Banned bath salts 'act the same way on the brain as cocaine'
The effects of mephedrone on the brain's reward circuits are comparable to similar doses of cocaine



16:21 GMT, 24 July 2012

Designer drug Meow Meow effects the brain in the same way as cocaine, scientists say.

The drug's active ingredient is mephedrone, which has been banned in the UK and classified as a Class B drug in 2010.

It is also one of the active ingredients in the family of drugs known as bath salts, which have been blamed for a wave of cannibal attacks in the US.


Mephedrone: It's a Class B drug so illegal to have for personal use, to give away or sell

The most infamous was the case of Rudy Eugene, who was shot dead by police as he tore off most of a homeless man's face with his teeth.

The drugs have gained popularity among recreational drug users over the last five years as they were easy to get hold of.

And new research shows mephedrone, acts the same way as cocaine in the brain – giving it the potential for abuse and addiction.

Mephedrone was banned in the UK after a number of deaths were linked to it, under its street name Meow Meow.

Studies were conducted on mice using a technique developed in the 1950s – intracranial self-stimulation (ICSS) – that measures a drug's ability to activate reward circuits. In ICSS studies, animals are trained to perform a behavioural task – pressing a lever or button with their nose or spinning a wheel – to receive a reward.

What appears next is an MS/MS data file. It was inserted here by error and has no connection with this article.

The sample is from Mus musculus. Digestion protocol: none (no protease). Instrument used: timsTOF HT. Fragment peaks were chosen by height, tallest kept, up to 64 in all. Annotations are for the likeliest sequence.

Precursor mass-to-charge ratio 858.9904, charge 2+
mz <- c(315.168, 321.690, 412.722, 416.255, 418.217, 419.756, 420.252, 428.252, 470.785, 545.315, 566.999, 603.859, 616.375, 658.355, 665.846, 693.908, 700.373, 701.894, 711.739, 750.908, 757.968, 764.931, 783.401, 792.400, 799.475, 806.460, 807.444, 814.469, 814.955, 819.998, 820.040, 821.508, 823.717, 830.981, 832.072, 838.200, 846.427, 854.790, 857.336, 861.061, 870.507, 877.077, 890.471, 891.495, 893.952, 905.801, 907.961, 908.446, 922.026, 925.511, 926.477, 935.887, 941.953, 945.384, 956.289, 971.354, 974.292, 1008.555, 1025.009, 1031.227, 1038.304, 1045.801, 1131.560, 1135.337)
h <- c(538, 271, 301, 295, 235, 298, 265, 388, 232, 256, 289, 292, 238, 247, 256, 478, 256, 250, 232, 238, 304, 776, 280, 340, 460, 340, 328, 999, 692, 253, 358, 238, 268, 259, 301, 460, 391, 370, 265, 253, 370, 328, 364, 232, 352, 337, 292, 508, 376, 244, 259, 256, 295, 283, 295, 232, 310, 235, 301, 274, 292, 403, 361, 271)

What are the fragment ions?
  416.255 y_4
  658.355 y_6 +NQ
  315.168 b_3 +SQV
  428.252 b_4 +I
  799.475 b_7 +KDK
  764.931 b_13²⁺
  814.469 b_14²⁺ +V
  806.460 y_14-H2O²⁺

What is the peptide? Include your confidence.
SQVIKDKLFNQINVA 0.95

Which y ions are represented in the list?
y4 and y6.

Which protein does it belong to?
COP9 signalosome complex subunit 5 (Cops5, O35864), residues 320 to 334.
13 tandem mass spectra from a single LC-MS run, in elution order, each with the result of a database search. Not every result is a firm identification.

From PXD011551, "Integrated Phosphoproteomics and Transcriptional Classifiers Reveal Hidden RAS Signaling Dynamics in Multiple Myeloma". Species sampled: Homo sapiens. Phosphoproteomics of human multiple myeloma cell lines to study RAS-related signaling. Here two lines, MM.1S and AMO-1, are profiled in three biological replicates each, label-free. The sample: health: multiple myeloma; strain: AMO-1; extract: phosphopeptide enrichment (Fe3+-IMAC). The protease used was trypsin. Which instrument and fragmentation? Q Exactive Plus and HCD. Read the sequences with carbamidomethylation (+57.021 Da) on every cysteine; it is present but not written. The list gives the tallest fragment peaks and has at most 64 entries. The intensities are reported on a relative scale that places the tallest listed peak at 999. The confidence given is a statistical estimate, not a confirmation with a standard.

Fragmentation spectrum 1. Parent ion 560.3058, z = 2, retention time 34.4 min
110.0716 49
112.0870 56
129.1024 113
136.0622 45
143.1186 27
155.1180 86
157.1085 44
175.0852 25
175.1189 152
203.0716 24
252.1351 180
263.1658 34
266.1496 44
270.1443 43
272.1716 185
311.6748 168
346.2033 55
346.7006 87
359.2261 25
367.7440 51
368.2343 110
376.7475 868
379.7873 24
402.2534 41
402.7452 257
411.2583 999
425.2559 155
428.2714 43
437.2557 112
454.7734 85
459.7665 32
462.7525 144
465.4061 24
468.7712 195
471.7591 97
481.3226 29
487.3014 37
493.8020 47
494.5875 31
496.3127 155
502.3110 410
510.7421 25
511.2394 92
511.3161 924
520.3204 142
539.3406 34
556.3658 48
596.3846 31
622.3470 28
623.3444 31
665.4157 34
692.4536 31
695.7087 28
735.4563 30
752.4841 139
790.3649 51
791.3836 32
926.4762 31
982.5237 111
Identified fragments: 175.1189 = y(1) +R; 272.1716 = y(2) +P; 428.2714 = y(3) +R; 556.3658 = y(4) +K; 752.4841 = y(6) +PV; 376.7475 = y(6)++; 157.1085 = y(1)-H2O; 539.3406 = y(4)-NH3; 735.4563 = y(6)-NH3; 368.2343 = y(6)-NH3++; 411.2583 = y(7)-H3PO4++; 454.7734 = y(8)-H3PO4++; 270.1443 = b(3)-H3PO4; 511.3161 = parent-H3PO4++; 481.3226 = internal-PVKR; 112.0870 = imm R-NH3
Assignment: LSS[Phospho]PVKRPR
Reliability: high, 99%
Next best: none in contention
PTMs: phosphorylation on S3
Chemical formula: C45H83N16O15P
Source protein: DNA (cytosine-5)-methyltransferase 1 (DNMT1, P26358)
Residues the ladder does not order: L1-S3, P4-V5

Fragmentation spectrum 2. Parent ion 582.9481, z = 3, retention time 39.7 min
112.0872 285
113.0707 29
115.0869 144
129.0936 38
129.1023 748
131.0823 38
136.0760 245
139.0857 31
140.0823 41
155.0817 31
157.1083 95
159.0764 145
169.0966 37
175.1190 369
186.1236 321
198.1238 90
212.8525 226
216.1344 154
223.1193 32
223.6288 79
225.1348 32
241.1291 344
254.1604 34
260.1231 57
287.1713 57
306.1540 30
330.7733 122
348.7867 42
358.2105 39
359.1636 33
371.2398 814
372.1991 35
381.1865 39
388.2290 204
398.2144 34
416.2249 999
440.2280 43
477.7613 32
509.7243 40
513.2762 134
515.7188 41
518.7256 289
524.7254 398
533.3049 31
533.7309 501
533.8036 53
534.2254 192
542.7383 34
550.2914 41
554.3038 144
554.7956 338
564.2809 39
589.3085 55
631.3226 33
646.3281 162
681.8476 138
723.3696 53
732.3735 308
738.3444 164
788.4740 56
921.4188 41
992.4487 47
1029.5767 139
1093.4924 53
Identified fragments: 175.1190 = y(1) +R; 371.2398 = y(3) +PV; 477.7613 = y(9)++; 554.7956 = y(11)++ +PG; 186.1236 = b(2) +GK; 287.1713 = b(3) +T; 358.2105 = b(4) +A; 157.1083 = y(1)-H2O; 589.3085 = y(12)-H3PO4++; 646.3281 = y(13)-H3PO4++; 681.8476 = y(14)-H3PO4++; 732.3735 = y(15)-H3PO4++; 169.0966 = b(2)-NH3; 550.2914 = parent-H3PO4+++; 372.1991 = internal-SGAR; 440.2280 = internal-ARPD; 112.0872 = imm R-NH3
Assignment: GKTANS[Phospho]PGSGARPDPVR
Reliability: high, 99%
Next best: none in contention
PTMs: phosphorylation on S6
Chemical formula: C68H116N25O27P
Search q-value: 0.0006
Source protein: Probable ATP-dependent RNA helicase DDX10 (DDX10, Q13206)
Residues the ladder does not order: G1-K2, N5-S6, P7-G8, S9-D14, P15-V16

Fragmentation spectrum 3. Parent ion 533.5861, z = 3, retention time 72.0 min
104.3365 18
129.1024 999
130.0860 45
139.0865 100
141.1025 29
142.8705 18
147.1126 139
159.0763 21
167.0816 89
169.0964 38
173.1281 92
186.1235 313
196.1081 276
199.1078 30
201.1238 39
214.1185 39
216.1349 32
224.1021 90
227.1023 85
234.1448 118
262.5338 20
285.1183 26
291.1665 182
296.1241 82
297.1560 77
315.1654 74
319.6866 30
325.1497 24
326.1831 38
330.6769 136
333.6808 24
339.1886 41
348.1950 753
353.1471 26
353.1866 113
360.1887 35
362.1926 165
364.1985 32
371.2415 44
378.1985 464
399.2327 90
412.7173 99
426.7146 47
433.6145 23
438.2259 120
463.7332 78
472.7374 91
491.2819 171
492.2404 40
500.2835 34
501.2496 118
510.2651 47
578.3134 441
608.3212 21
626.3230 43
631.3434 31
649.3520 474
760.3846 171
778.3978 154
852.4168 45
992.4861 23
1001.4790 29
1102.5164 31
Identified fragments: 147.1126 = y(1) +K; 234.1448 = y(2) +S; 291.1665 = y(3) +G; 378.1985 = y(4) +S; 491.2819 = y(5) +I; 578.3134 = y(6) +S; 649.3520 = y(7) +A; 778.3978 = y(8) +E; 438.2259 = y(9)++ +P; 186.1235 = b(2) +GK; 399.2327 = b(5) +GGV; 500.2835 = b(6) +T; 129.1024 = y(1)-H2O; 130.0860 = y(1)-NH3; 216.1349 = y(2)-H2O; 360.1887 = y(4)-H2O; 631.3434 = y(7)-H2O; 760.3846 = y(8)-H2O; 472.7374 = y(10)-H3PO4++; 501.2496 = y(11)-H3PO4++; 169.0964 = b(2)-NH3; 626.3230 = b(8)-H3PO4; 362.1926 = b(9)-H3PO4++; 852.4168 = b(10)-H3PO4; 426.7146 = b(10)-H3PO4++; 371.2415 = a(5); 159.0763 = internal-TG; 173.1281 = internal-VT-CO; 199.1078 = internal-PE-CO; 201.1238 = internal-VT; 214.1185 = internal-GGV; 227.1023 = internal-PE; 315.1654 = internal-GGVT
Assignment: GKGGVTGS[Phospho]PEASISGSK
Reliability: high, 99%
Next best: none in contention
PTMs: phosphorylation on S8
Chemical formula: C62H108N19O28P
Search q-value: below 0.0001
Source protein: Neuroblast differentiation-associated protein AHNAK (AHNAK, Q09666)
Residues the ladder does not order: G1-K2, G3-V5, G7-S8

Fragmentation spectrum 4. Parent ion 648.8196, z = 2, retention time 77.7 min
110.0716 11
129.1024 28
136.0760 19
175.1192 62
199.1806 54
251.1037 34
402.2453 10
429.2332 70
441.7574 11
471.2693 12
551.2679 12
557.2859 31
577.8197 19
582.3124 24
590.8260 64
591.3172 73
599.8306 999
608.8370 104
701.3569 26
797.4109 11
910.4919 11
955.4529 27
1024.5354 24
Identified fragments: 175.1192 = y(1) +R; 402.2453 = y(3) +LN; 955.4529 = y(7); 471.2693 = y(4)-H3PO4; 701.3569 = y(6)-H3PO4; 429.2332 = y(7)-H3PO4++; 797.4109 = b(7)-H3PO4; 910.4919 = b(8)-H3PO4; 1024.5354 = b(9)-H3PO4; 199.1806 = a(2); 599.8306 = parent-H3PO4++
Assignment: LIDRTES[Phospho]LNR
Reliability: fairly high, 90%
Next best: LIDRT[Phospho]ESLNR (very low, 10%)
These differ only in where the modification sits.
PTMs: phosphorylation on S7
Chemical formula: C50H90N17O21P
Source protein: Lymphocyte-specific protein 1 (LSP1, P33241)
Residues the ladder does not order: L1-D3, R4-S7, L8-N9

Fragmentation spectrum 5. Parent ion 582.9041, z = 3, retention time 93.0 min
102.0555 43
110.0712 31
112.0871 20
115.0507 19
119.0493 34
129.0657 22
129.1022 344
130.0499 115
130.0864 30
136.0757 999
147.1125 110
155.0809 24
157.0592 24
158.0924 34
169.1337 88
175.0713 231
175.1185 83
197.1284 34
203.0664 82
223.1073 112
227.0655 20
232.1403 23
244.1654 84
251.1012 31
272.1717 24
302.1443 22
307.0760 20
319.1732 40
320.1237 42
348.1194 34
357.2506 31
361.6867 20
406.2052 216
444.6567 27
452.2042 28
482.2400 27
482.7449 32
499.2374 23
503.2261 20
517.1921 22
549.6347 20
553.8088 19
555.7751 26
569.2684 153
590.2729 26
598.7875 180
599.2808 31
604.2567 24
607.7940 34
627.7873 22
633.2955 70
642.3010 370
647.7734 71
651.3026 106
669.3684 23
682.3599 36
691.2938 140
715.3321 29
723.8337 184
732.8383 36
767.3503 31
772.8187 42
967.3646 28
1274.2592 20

Mice were implanted with brain stimulating electrodes, with measures of their wheel spinning effort made before, during and after they received various doses of either mephedrone or cocaine.

Dr Carl Malanga, of the University of North Carolina, explained: 'One of the unique features of ICSS is that all drugs of abuse, regardless of how they work pharmacologically, do very similar things to ICSS: they make ICSS more rewarding.'

Results of the Behavioural Brain Research study showed cocaine increased the ability of mice to be rewarded by self-stimulation and mephedrone did the same.

Dr Malanga said: 'The effects of mephedrone on the brain's reward circuits are comparable to similar doses of cocaine.

'As expected our research shows that mephedrone likely has significant abuse liability.'

Last year, the US Drug Enforcement Administration placed mephedrone on Schedule 1 of the Controlled Substances Act for one year, pending further study.

Dr Malanga said: 'Basically, the DEA was saying we don't know enough about these drugs to know how potentially dangerous they could be, so we're going to make them maximally restricted, gather more data, and then come to a more reasoned decision as to how we should classify these compounds.'

On July 9, President Obama signed into law legislation passed by Congress to permanently ban the sale of bath salts in the US.